Papunya Painted Coolamon

  • Title
    Papunya Painted Coolamon
  • Location
    Papunya , Northern Territory
  • Date
    Mid 1970s to 1980
  • Size
    72cm (L) x 24cm (W)
  • Price
    $2,860.00

Painted coolamon from Papunya mid 1970s-1980

This beautiful hand crafted painted coolamon was created most likely in the mid to late 70s.  Although the artist is unknown, clearly it is by one of the very component artists from the original Papunya movement.  The first painting being produced only in 1971.  Often these works were produced on canvas, and occasionally other mediums were used such as this coolamon, the concave double sided surface infinitely more difficult to paint.

For those that don’t know the coolamon is an anglicised NSW Aboriginal word used to describe an Australian Aboriginal carrying vessel. It is a multi-purpose shallow vessel, or dish with curved sides, ranging in length from 30–70 cm,  Coolamons were traditionally used by Aboriginal women to carry water, fruit, nuts, as well as to cradle babies. Today when women gather bush tucker, they usually use a billy can, bucket or flour tin. Coolamons were carried on the head when travelling any distance, or under the arm if used as a cradle. If carried on the head, a ring pad (akartne in Arrernte) was placed on the head, made out of possum and/or human hair string, twisted grass, or feathers.  Coolamons were used for winnowing grains in the traditional bread-making process, as well as a general heating and cooking vessel. They could even be used as an umbrella.

The painted designs often referring to the creation of their homelands.

This beautiful coolamon is decorated on both sides and displayed on a custom metal stand.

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Painted coolamon from Papunya mid 1970s-1980

This beautiful hand crafted painted coolamon was created most likely in the mid to late 70s.  Although the artist is unknown, clearly it is by one of the very component artists from the original Papunya movement.  The first painting being produced only in 1971.  Often these works were produced on canvas, and occasionally other mediums were used such as this coolamon, the concave double sided surface infinitely more difficult to paint.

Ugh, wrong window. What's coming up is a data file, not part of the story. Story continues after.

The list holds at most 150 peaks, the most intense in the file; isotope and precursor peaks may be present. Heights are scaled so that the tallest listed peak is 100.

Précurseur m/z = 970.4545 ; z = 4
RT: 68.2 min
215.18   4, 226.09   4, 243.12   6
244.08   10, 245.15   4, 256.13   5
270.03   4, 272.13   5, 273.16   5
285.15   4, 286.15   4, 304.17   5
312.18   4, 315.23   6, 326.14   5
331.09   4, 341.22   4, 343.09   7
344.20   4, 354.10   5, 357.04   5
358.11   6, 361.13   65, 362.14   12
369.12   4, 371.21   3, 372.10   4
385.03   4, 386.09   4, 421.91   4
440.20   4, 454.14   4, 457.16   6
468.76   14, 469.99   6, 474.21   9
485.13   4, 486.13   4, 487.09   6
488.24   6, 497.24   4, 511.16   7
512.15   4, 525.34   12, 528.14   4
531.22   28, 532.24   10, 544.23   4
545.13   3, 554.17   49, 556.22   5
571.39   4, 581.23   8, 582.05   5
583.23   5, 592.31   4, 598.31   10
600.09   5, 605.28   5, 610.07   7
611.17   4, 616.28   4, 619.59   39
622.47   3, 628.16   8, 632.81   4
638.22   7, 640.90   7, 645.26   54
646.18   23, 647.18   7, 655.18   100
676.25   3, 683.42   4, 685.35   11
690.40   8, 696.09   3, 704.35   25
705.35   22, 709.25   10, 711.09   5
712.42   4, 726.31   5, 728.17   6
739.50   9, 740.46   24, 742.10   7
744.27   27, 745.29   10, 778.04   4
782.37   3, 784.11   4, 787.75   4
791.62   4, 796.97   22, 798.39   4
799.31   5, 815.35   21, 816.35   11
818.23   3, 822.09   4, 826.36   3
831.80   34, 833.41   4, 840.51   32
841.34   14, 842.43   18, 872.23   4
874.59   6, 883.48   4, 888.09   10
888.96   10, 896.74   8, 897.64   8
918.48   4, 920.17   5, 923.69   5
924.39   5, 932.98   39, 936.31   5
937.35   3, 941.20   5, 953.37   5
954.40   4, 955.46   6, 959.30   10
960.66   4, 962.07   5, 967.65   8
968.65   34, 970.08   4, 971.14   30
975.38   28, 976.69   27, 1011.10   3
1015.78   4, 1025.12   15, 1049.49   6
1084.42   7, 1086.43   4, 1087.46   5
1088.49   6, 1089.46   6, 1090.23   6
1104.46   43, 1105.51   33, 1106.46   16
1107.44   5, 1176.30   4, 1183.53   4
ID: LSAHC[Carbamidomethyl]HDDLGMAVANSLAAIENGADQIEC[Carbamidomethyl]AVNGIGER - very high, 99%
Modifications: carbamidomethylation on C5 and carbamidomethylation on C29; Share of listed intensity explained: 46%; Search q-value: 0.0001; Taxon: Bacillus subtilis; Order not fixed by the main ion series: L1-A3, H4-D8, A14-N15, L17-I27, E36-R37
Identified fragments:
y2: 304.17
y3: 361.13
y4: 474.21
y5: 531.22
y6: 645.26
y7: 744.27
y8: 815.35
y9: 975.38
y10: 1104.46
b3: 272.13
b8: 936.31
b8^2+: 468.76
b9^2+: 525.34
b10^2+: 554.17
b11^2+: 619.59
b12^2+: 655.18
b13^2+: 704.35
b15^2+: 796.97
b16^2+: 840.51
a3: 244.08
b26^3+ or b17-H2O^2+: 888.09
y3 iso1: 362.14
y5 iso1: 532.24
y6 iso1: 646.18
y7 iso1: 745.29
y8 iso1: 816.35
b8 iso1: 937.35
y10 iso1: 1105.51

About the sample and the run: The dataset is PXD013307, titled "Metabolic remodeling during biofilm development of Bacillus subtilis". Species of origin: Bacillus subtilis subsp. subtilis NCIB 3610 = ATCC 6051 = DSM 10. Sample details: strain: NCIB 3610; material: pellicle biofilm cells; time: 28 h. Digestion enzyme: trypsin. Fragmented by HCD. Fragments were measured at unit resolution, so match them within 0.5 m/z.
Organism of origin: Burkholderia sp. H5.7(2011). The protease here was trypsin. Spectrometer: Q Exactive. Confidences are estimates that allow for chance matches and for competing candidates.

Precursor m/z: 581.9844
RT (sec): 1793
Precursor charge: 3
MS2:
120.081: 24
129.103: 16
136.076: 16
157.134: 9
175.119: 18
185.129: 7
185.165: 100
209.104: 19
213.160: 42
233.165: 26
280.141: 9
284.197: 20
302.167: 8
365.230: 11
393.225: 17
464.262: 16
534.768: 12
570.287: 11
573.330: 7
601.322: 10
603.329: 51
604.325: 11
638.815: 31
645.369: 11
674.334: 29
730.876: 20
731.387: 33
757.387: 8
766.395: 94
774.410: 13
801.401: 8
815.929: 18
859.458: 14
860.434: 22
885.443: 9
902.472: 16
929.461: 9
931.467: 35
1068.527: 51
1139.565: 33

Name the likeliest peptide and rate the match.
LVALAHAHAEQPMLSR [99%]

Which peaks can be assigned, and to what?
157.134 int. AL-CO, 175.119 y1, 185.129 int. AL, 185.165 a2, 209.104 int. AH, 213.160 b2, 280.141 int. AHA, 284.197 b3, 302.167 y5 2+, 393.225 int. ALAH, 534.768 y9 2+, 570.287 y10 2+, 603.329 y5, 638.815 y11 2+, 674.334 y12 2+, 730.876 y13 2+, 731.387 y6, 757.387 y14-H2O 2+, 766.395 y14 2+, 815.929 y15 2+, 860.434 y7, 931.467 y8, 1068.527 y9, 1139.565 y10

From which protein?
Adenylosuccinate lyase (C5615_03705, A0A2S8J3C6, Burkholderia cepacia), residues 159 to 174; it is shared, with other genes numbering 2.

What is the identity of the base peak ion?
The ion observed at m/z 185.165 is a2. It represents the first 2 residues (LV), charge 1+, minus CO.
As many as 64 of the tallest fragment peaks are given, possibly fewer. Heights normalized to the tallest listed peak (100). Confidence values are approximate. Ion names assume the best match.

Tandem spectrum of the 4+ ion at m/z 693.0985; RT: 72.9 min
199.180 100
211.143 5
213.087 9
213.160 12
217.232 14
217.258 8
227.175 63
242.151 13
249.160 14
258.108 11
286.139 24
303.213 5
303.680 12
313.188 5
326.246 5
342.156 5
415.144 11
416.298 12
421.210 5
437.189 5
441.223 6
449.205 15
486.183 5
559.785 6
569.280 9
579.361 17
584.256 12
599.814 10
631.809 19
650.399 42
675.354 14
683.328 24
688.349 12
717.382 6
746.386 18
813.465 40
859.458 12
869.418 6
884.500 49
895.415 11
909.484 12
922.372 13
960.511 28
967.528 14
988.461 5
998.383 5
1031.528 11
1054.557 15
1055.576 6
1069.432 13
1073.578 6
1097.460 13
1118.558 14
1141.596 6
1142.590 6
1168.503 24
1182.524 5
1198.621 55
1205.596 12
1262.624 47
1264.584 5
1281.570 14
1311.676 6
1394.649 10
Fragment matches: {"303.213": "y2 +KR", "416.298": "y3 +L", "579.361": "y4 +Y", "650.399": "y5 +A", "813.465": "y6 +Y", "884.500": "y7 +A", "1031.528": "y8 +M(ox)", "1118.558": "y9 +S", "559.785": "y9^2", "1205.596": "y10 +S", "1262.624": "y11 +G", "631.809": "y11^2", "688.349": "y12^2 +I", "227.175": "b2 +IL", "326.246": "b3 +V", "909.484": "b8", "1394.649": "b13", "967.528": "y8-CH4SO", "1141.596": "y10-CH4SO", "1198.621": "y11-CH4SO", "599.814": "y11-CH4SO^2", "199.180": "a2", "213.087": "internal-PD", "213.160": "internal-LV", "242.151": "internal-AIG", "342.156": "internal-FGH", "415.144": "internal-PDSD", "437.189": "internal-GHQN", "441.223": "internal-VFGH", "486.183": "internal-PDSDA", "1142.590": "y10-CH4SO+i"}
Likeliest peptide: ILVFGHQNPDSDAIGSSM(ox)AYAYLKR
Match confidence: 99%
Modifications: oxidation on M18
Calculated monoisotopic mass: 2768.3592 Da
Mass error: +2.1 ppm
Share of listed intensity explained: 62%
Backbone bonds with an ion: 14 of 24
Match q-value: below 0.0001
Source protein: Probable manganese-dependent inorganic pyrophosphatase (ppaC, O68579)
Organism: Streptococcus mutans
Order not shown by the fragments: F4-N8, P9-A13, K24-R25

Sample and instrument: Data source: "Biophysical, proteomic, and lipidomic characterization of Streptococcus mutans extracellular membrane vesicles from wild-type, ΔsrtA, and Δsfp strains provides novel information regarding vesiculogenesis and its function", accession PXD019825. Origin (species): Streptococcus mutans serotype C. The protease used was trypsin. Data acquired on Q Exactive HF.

For those that don’t know the coolamon is an anglicised NSW Aboriginal word used to describe an Australian Aboriginal carrying vessel. It is a multi-purpose shallow vessel, or dish with curved sides, ranging in length from 30–70 cm,  Coolamons were traditionally used by Aboriginal women to carry water, fruit, nuts, as well as to cradle babies. Today when women gather bush tucker, they usually use a billy can, bucket or flour tin. Coolamons were carried on the head when travelling any distance, or under the arm if used as a cradle. If carried on the head, a ring pad (akartne in Arrernte) was placed on the head, made out of possum and/or human hair string, twisted grass, or feathers.  Coolamons were used for winnowing grains in the traditional bread-making process, as well as a general heating and cooking vessel. They could even be used as an umbrella.

The painted designs often referring to the creation of their homelands.

This beautiful coolamon is decorated on both sides and displayed on a custom metal stand.